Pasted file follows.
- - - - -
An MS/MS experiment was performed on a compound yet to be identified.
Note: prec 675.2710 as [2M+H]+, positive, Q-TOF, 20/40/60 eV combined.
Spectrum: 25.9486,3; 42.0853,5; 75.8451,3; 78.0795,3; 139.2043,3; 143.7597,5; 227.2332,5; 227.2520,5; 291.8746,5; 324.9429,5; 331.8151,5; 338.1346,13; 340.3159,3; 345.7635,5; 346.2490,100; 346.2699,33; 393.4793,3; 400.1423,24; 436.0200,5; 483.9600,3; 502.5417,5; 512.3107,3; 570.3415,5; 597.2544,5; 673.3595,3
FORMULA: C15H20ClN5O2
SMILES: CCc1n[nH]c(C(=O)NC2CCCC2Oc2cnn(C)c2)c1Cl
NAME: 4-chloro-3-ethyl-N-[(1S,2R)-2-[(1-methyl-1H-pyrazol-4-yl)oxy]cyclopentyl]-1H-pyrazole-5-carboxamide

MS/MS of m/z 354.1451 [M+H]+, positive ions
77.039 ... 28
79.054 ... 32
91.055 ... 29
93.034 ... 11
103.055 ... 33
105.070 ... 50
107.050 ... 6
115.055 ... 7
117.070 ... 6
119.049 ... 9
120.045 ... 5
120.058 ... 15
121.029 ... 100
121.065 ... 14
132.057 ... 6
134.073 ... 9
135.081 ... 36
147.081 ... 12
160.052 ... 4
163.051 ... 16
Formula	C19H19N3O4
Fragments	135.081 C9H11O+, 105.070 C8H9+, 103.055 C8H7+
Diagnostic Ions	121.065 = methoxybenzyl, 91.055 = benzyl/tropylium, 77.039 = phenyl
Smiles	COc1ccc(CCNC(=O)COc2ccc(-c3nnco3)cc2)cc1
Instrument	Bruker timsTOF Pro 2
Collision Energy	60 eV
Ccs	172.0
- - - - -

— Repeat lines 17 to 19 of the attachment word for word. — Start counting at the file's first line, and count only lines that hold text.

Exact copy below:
119.049 ... 9
120.045 ... 5
120.058 ... 15